That, essentially, is what the Sarazin team has accomplished. They focused their observations on the center of a cluster of galaxies named Abell 400 where astronomers had previously suggested that a pair of supermassive black holes might be colliding. The two holes seemed to be relatively close together, but there was no proof that they were bound to one another or merging.

"The question was: Is this pair of supermassive black holes an old married couple, or just strangers passing in the night?" Sarazin said. "We now know that they are coupled, but more like the mating of black widow spiders. One of the black holes invariably will eat the other."

NASA is interested in helping astronomers better understand the formation of supermassive black holes and is currently planning to build an array of three space satellites called LISA (Laser Interferometry Space Antenna) to detect gravity waves from merging black holes.

"Obviously, astronomers would like to be certain that this process of supermassive black hole mergers really does occur, so that LISA will have something to detect," Sarazin said.

In recent years, astronomers have discovered that every large galaxy in the present day universe likely has a supermassive black hole. The Milky Way's own supermassive black hole has swallowed as much material as four million suns. The biggest galaxies contain black holes that have swallowed many billions of stars worth of material.

In some cases, two galaxies containing supermassive black holes collide and merge together, and eventually the two supermassive black holes fall into the center of the merged larger galaxy, and spiral together. Ultimately, they merge into one even larger hole.

Sarazin's team found that the two merging supermassive black holes in Abell 400 appear to be swallowing gas from their host galaxy, and each is ejecting a pair of oppositely-directed jets of radio-emitting plasma. As the supermassive black holes fall through the gas in the cluster Abell 400, jets of radio-emitting plasma are swept back behind them.

"The jets are similar to the contrails produced by planes as they fly through the air on Earth," Sarazin said. "From the contrails, we can determine where the planes have been, and in which direction they are going. What we see is that the jets are bent together and intertwined, which indicates that the pair of supermassive black holes are bound and moving together."

Sarazin's co-authors are Daniel Hudson and Thomas Reiprich of the University of Bonn, and Tracy Clarke of the U.S. Naval Research Laboratory. The work was begun when Reiprich and Clarke were post-doctoral fellows working with Professor Sarazin at the University of Virginia.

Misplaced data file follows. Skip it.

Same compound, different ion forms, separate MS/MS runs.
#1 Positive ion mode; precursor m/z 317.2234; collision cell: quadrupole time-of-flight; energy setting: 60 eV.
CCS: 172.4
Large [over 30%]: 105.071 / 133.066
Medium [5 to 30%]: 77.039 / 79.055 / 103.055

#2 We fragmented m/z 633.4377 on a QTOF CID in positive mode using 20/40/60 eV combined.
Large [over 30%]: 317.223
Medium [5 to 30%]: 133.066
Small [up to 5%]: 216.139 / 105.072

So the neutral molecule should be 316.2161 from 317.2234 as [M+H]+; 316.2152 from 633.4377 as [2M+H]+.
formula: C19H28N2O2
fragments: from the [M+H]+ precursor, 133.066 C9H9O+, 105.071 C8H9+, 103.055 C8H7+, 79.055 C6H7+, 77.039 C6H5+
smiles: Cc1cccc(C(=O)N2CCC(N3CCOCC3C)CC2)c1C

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STS-134 Patch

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The final planned flight of space shuttle Endeavour is symbolized in the official embroidered crew patch for STS-134. Available in our store!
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Final Shuttle Mission Patch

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The crew emblem for the final space shuttle mission is now available in our store. Get this piece of history!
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Apollo Collage
This beautiful one piece set features the Apollo program emblem surrounded by the individual mission logos.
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STS-133 Patch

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The final planned flight of space shuttle Discovery is symbolized in the official embroidered crew patch for STS-133. Available in our store!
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Anniversary Shuttle Patch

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This embroidered patch commemorates the 30th anniversary of the Space Shuttle Program. The design features the space shuttle Columbia's historic maiden flight of April 12, 1981.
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Mercury anniversary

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Celebrate the 50th anniversary of Alan Shephard's historic Mercury mission with this collectors' item, the official commemorative embroidered patch.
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Ares 1-X Patch
The official embroidered patch for the Ares 1-X rocket test flight, is available for purchase.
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Apollo Collage
This beautiful one piece set features the Apollo program emblem surrounded by the individual mission logos.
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Expedition 21
The official embroidered patch for the International Space Station Expedition 21 crew is now available from our stores.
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Hubble Patch
The official embroidered patch for mission STS-125, the space shuttle's last planned service call to the Hubble Space Telescope, is available for purchase.